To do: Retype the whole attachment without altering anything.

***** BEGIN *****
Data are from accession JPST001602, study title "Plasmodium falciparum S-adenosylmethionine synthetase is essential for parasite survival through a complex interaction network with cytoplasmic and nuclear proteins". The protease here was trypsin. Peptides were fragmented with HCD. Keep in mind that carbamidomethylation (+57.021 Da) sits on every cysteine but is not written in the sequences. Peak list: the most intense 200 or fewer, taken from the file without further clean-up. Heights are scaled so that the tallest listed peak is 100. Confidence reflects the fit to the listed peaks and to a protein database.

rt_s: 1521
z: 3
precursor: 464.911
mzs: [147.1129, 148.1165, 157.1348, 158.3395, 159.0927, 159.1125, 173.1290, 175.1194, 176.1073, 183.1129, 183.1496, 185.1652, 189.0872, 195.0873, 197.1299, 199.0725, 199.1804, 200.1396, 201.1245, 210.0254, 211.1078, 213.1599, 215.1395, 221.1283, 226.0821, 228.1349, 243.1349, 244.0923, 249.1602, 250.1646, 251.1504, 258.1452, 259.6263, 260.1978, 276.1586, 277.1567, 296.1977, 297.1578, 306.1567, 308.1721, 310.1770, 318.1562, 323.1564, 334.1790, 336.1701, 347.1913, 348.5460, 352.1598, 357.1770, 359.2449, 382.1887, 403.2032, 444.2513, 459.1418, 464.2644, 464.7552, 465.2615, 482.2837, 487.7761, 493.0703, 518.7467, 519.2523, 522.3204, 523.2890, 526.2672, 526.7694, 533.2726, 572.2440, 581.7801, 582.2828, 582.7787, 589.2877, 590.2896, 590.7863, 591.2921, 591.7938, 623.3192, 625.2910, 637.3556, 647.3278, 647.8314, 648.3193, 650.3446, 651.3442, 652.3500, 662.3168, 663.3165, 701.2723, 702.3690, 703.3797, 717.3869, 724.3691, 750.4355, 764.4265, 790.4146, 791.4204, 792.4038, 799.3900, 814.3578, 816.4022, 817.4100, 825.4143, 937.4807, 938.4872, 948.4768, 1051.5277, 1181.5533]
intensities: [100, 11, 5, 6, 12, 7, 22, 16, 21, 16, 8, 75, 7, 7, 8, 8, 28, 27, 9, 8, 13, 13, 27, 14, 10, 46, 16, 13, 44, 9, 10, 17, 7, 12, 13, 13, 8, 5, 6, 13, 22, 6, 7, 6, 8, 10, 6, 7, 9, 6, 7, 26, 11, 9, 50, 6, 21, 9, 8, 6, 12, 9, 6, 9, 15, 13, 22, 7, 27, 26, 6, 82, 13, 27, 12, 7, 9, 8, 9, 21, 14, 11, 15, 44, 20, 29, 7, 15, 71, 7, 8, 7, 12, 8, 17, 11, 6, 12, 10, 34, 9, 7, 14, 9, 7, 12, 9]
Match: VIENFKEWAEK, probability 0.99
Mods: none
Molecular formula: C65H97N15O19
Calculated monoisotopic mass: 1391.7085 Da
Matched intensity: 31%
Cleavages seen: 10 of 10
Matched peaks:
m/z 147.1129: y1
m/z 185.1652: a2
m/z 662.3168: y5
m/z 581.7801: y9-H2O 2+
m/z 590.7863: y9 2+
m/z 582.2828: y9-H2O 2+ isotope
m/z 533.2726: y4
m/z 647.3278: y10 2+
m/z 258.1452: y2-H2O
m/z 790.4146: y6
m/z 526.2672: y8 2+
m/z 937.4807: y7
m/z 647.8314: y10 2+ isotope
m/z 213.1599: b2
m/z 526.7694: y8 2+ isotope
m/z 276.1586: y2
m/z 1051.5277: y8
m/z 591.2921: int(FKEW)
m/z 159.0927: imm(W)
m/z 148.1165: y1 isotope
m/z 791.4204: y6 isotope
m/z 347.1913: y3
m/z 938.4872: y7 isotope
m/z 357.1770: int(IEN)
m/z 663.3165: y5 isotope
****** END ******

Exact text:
Data are from accession JPST001602, study title "Plasmodium falciparum S-adenosylmethionine synthetase is essential for parasite survival through a complex interaction network with cytoplasmic and nuclear proteins". The protease here was trypsin. Peptides were fragmented with HCD. Keep in mind that carbamidomethylation (+57.021 Da) sits on every cysteine but is not written in the sequences. Peak list: the most intense 200 or fewer, taken from the file without further clean-up. Heights are scaled so that the tallest listed peak is 100. Confidence reflects the fit to the listed peaks and to a protein database.

rt_s: 1521
z: 3
precursor: 464.911
mzs: [147.1129, 148.1165, 157.1348, 158.3395, 159.0927, 159.1125, 173.1290, 175.1194, 176.1073, 183.1129, 183.1496, 185.1652, 189.0872, 195.0873, 197.1299, 199.0725, 199.1804, 200.1396, 201.1245, 210.0254, 211.1078, 213.1599, 215.1395, 221.1283, 226.0821, 228.1349, 243.1349, 244.0923, 249.1602, 250.1646, 251.1504, 258.1452, 259.6263, 260.1978, 276.1586, 277.1567, 296.1977, 297.1578, 306.1567, 308.1721, 310.1770, 318.1562, 323.1564, 334.1790, 336.1701, 347.1913, 348.5460, 352.1598, 357.1770, 359.2449, 382.1887, 403.2032, 444.2513, 459.1418, 464.2644, 464.7552, 465.2615, 482.2837, 487.7761, 493.0703, 518.7467, 519.2523, 522.3204, 523.2890, 526.2672, 526.7694, 533.2726, 572.2440, 581.7801, 582.2828, 582.7787, 589.2877, 590.2896, 590.7863, 591.2921, 591.7938, 623.3192, 625.2910, 637.3556, 647.3278, 647.8314, 648.3193, 650.3446, 651.3442, 652.3500, 662.3168, 663.3165, 701.2723, 702.3690, 703.3797, 717.3869, 724.3691, 750.4355, 764.4265, 790.4146, 791.4204, 792.4038, 799.3900, 814.3578, 816.4022, 817.4100, 825.4143, 937.4807, 938.4872, 948.4768, 1051.5277, 1181.5533]
intensities: [100, 11, 5, 6, 12, 7, 22, 16, 21, 16, 8, 75, 7, 7, 8, 8, 28, 27, 9, 8, 13, 13, 27, 14, 10, 46, 16, 13, 44, 9, 10, 17, 7, 12, 13, 13, 8, 5, 6, 13, 22, 6, 7, 6, 8, 10, 6, 7, 9, 6, 7, 26, 11, 9, 50, 6, 21, 9, 8, 6, 12, 9, 6, 9, 15, 13, 22, 7, 27, 26, 6, 82, 13, 27, 12, 7, 9, 8, 9, 21, 14, 11, 15, 44, 20, 29, 7, 15, 71, 7, 8, 7, 12, 8, 17, 11, 6, 12, 10, 34, 9, 7, 14, 9, 7, 12, 9]
Match: VIENFKEWAEK, probability 0.99
Mods: none
Molecular formula: C65H97N15O19
Calculated monoisotopic mass: 1391.7085 Da
Matched intensity: 31%
Cleavages seen: 10 of 10
Matched peaks:
m/z 147.1129: y1
m/z 185.1652: a2
m/z 662.3168: y5
m/z 581.7801: y9-H2O 2+
m/z 590.7863: y9 2+
m/z 582.2828: y9-H2O 2+ isotope
m/z 533.2726: y4
m/z 647.3278: y10 2+
m/z 258.1452: y2-H2O
m/z 790.4146: y6
m/z 526.2672: y8 2+
m/z 937.4807: y7
m/z 647.8314: y10 2+ isotope
m/z 213.1599: b2
m/z 526.7694: y8 2+ isotope
m/z 276.1586: y2
m/z 1051.5277: y8
m/z 591.2921: int(FKEW)
m/z 159.0927: imm(W)
m/z 148.1165: y1 isotope
m/z 791.4204: y6 isotope
m/z 347.1913: y3
m/z 938.4872: y7 isotope
m/z 357.1770: int(IEN)
m/z 663.3165: y5 isotope